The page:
Mike Cahill's I Origins is sci-fi semi-thriller that takes the debate of science and religion to the unexplainable mystery of the human eye. Actor Michael Pitt plays Ian, a scientist who seeks to find a cure for blindness in order to disprove Creationism. More questions than answers are provided, however, when Ian finds himself in a spiritual journey that challenges his cause-and-effect convictions. Pitt has worked with an impressive amount of directors in a career that is just starting, with names that include Martin Scorsese, Michael Haneke, and Bernardo Bertolucci. I Origins is the second film written and directed by Cahill, who works with a larger scale production this round compared to his tiny debut Another Earth.
I sat down in a roundtable interview with Cahill and Pitt to discuss the film, what intrigues them about the other, the preparation they did for such a science-heavy movie, and more.
I Origins opens in Chicago on July 25th.
Michael, considering all of the directors you have previously worked with, what was new about the experience of working with Mike Cahill?
Michael Pitt: I can't say enough nice things abut working with Mike. I've been very blessed to work very closely with some really great directors. But I'm really trying to be active in working with filmmakers now who understand where film is going, and are paving the way, and are changing things. Mike is definitely a filmmaker like that. He's trying to do very difficult things, and he's just going to get better and better. Normally, to be honest, I don't see that very often with new filmmakers. I think the easiest way to explain it is that less experienced filmmakers, I find, get so tight to the script that they get lost, and forget that cinema is about catching the moment. Or, they're so loose and interested in that moment that they have no vision. Whether he's aware of it or not, which I am still wondering myself, Mike has got both. That's something that normally the directors.
One of the things that is fascinating about your films is the balance of belief and disbelief. You say faith vs. facts, science vs. religion. How do you go about creating characters and storylines that present both sides fairly, but still honestly?
Mike Cahill: This character, Ian, I have to give it to Michael for the creation of that three dimensional character. In constructing Ian, Ian is a complicated guy. He's a guy who believes in science, in scientific evidence, in fact and method to test things. Only at the end of that process will he believe in something, right? And yet, he follows a bunch of numerical elevens and gets on a bus, and that doesn't seem to jive as a person on paper, and yet that somehow resonates as a person in real life that is 95% one thing, and 5% something else. And so in constructing that character, we talked about this a lot in how it's something itching at him, and there's a resistance to it, but he knows it's there. But part of his attraction to Sofi (Astrid Berges-Frisbey) is the fact that she saw that tiny little bit like a string coming out of a suit, and started pulling on it, and pulling on it. The seams started unravelling. And so that is engaging to me, the idea of taking someone who is like this Dokkenesque, resistant, almost believes or completely believes that religion is dangerous, and putting them in a situation where love and faith is the only thing that they can hold onto.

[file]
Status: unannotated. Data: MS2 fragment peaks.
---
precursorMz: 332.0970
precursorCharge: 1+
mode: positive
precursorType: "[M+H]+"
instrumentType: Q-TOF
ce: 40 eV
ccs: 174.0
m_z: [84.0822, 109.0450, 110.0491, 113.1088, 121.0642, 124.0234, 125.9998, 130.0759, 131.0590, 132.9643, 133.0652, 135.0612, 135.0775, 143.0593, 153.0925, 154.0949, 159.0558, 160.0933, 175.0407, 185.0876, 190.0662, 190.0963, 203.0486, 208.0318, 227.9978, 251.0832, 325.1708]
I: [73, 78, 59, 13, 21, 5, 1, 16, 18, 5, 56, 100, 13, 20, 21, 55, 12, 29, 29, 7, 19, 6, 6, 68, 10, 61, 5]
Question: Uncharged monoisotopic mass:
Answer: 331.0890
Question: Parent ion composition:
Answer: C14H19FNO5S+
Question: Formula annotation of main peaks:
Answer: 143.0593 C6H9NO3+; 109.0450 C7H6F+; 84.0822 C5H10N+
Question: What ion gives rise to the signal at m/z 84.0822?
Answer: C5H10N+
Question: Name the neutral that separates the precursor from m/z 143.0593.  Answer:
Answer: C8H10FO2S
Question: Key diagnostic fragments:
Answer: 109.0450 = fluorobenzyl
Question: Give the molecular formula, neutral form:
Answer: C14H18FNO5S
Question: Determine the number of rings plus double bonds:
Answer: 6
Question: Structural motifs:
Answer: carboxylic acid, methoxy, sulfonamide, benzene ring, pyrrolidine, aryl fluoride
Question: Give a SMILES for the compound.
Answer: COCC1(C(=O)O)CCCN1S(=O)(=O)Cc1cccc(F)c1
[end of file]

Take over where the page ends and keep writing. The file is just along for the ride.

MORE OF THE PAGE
Michael, you prepared the science part of the character when you were helping develop Ian. How do you balance boning up on the science and getting the science mindset with the emotions of Ian, and how he responds to love in the spiritual sense?
Pitt: Every project is different, but normally I am fan of researching, researching, researching, and then throwing it away. When you train as a boxer, you're practicing a punch super slow, and you're getting that muscle memory. When you get in the ring, you don't think about that. Acting is very similar, which is like repetition, repetition. You get those things inside you, and forget about them so that when the director puts you in this world, you react, and hopefully you've done your work. That's usually when it's the best, when it's second nature. It's very time consuming.
Cahill: To add to the process, we went to Johns Hopkins laboratories, and learned how to extract DNA, and whatnot. This guy Phil, a scientist there, he's been in the lab for thirty years, and one of the things that he does is pipetting salines. There's a rhythm to it, and a quickness. Michael said to him, "Don't show me how to do it, just do it. Can I observe you for a while?" And he just watched, and was sucking it up like a sponge, so that now in the movie, all of those scientists who watch it are so blown away by how that mannerism is just shedding off of him.
Mike, do you think it is possible for a fictional narrative to do more than ask questions? Does fictional film have any business trying to show the possibility of miracles?
Cahill: Since the dawn of civilization we have been trying to construct narratives that make us feel peaceful. The thing is that we don't ask questions and leave them wide open. It's very precise, in that the audience puts themselves there, and puts their belief on the table as well. That's part of the experience.